An ultimatum has been given to the ailing Nigerian President Umaru Yar' Adua. Resign by the end of January 2010 or be removed by the National Assembly.
But according to the story, which was attributed to News Agencies, and carried by Kenya's Sunday Nation online edition, the group issuing the threat is comprised of 100 legal practitioners.
The group says it will rally its professional colleagues and the Nigerian voters to 'take their destiny into their hands by any legitimate means possible.'
Now there is something that is not adding up here. The headline of the story says, 'Lawyers give Yar'Adua quit ultimatum.' But the first line says if the President fails to comply, he would be removed by the National Assembly of Nigeria.
So, can the group of lawyers give the ultimatum and the honours of effecting their threatened action fall onto members of the National Assembly? Where's the connection?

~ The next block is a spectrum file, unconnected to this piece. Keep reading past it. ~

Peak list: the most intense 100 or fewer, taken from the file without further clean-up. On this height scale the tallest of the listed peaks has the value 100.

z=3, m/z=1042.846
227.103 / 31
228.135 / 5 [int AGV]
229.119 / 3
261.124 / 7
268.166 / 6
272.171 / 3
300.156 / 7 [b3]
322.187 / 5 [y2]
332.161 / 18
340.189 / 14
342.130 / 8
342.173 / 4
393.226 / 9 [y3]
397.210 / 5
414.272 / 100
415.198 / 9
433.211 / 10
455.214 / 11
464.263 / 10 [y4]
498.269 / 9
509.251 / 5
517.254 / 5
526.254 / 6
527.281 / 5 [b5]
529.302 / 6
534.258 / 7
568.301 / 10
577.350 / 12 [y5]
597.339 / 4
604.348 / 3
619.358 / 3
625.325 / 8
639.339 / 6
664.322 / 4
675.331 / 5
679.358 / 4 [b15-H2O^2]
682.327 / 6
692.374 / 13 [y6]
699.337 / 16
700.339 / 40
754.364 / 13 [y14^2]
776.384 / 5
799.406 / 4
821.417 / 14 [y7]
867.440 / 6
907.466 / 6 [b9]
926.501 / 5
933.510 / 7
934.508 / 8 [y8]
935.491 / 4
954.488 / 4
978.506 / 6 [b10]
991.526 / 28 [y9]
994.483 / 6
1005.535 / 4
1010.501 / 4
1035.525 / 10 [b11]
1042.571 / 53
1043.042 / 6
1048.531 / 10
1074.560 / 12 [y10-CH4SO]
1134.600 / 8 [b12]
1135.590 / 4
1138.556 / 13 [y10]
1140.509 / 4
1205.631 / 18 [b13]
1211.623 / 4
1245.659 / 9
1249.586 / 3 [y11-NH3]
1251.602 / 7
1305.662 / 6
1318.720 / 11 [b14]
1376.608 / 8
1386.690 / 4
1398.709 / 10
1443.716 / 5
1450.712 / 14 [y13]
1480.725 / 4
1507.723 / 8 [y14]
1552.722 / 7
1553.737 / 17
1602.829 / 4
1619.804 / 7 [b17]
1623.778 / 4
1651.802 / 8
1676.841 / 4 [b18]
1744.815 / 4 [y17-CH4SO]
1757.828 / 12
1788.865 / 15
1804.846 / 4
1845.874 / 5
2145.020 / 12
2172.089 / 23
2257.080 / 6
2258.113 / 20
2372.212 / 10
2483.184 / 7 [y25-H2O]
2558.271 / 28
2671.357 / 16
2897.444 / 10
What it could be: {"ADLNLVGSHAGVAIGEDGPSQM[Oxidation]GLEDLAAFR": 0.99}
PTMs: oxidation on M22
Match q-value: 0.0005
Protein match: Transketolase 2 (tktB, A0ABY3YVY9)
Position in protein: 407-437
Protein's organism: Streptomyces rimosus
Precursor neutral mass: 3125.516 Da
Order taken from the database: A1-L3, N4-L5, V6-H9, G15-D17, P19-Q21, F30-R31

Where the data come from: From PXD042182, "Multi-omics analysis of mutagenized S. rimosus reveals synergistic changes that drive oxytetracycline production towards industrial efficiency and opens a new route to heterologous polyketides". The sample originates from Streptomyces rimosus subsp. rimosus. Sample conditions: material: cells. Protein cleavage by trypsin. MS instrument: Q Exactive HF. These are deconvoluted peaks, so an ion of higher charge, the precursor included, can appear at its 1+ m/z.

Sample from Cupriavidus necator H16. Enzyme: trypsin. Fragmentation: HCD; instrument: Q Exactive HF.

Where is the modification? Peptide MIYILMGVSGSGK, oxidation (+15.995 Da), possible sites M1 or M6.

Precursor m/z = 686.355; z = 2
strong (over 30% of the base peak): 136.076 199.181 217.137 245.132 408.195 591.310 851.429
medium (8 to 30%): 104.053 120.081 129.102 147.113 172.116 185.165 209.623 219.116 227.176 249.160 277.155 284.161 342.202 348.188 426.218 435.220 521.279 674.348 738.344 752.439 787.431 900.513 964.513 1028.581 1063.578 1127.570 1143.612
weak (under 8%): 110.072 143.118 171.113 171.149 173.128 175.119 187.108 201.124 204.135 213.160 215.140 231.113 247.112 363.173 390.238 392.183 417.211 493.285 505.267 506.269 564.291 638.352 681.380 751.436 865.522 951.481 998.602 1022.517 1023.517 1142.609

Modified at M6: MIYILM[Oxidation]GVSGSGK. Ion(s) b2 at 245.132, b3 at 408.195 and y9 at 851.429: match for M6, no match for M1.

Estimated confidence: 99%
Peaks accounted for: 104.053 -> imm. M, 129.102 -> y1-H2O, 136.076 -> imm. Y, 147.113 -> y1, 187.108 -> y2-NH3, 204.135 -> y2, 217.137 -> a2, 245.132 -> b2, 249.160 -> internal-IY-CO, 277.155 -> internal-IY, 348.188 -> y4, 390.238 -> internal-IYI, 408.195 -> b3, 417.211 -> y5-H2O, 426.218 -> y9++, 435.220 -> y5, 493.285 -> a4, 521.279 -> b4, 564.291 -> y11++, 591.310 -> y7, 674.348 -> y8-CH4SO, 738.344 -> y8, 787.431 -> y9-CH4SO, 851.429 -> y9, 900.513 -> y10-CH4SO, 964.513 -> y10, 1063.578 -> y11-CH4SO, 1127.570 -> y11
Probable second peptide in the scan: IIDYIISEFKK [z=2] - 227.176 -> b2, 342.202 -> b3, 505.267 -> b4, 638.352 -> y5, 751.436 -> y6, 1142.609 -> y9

Contradictory ultimatum or multi-level quit threat?
The story further reports on the quit notice thus:
'....if by the expiration of its ultimatum of January 31, President Yar’Adua has not come back to actively assume and perform his functions as the president, and he neither resigns nor is removed by the National Assembly in the application of sections 144 and 146 of the 1999 Constitution to enable the vice president, Dr Goodluck Jonathan be sworn-in, it should not be held responsible for whatever may result from such legitimate action(s).'
Here, it is rightly implied that the group of lawyers is aware that it cannot force Nigeria's National Assembly to act on its quit notice to the country's leader.
Moreover, it's no longer just about Yar' Adua resigning by 31st January. All will be well for him if he manages to shrug off his sickness and resume his duties.
Now how about that. A news story with internal contradictions.